Signs of Spring – Bigby giant leap forward!

29 04 2011

Yellow Warbler - Luke Tiller

The hawkwatch had to be abandoned due to fog and thunderstorms Tuesday, so I decided that I might as well spend the time trying to scrape up a few species for my Big Green Big Year. I guess whenever the rain broke off on Monday night a good number of birds decided to make a break for the border but in the end got trapped on this side of the lake. As the fog lifted enough to be able to see more than a few feet in front of ones face it became clear that thousands of Hermit Thrushes were scattered along the lake shore. They occupied almost every patch of viable habitat and were even to be found in seemingly less likely spots (although none in quite as unlikely a spot as the time my friend Joe and I discovered a migrant that was lost somewhere on Cimarron National Grasslands!)

Amongst the abundant migrants were good numbers of Juncos, White-throated and Chipping Sparrows. Less abundant but still relatively common a few Fields and a Fox Sparrow or three. Some slightly more exotically bejeweled fair were also gracing the area including a few dazzling Yellow Warblers and a Black and White or two. I was pleased to pick up on the distinctively sharp chip of a rather nice Pine Warbler before it sang and was treated to my first multi-warbler tree of the season as singleton Palm, Yellow and Yellow-rumped Warblers all worked one of the pine trees out near to Ontario State Parkway. My final warbler addition for the day a rather drab Northern Waterthrush, but in a rather dynamic setting, as it eagerly worked the edge of the rather dramatic lake.

As I turned for home I decided to check out a neighbors feeding area, which has been productive for me since I arrived here and was happy to add both Pine Siskin to the Purple Finches I had already seen in Owl Woods, boosting my tally for both the day and the year. Rusty Blackbirds although not new are always a welcome bonus – especially when one considers the parlous state they seem to find themselves in these days. The only other bird to add to the list today was a skulking Catbird that seemed to have somehow avoided the BBBO banders.  Still 7 new birds on the day and a total of 123 for the year is nothing to be sniffed at. I have a feeling that number may be rapidly growing in the next few days and weeks.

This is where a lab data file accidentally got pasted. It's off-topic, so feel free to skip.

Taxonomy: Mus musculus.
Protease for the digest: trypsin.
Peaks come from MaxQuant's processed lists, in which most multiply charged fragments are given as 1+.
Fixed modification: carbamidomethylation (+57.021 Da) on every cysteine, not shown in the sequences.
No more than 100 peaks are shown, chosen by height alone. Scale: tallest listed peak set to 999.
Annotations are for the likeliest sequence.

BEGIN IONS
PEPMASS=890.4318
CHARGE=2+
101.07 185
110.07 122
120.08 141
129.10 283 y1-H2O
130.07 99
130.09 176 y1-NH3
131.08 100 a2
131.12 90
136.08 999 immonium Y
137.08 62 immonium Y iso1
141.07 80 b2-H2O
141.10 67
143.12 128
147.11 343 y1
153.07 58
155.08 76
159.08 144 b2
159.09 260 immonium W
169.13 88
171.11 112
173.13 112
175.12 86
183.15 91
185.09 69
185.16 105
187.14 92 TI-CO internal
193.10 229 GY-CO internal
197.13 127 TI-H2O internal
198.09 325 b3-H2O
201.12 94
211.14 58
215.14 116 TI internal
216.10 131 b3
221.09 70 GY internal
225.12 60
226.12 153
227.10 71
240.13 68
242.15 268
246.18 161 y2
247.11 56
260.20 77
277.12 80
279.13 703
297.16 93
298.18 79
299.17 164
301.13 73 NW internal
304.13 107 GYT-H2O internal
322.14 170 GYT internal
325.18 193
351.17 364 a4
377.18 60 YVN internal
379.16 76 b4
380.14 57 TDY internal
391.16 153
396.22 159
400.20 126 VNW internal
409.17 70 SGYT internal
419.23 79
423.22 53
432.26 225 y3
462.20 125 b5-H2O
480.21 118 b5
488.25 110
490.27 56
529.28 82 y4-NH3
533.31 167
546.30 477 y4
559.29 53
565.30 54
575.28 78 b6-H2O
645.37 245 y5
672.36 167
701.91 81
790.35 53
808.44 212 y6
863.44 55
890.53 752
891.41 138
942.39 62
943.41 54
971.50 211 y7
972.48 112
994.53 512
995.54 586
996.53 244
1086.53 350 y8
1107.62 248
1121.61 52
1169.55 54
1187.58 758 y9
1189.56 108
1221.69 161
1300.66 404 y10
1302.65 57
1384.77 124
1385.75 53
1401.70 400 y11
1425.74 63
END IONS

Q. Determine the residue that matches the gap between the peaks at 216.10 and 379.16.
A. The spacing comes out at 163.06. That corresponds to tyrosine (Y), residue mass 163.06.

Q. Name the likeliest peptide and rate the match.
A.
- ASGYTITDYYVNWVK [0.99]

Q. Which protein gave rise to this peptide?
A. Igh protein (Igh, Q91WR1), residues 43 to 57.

RAPTORTHON!!!!!! April 30th 2011

26 04 2011

Battling Eagles - Steve Beal

Like a birding big day, but as it is a fundraiser for both Braddock Bay Raptor Research and the Hawk Migration Association of North America, focused exclusively on raptors. It’s a great chance to support BBRR by sponsoring us and help us maintain all the important research and educational work we do here. You can sponsor the event in either one of two ways: a flat donation to the organization, or to make things more fun you can sponsor us per raptor species seen on the day of the Raptorthon.

I figure that the per species route is the more fun way to go and a must for those that like a bit of a gamble 😉  There are I believe 19 species of raptor that have been seen over the history of the count at Braddock Bay (excluding owls) and of these, maybe the following twelve species might be expected on the day: Turkey Vulture, Osprey, Bald Eagle, Northern Harrier, Coopers Hawk, Sharp-shinned Hawk, Red-tailed Hawk, Broad-winged Hawk, Red-shouldered, Rough-legged Hawk, American Kestrel and Merlin. The following four species are possible with a little luck: Black Vulture, Golden Eagle, Northern Goshawk and Peregrine Falcon and the if we see any of the following three species I will be buying a lottery ticket on the way home I will have been so lucky: Mississippi Kite, Swallow-tailed Kite and Gyrfalcon.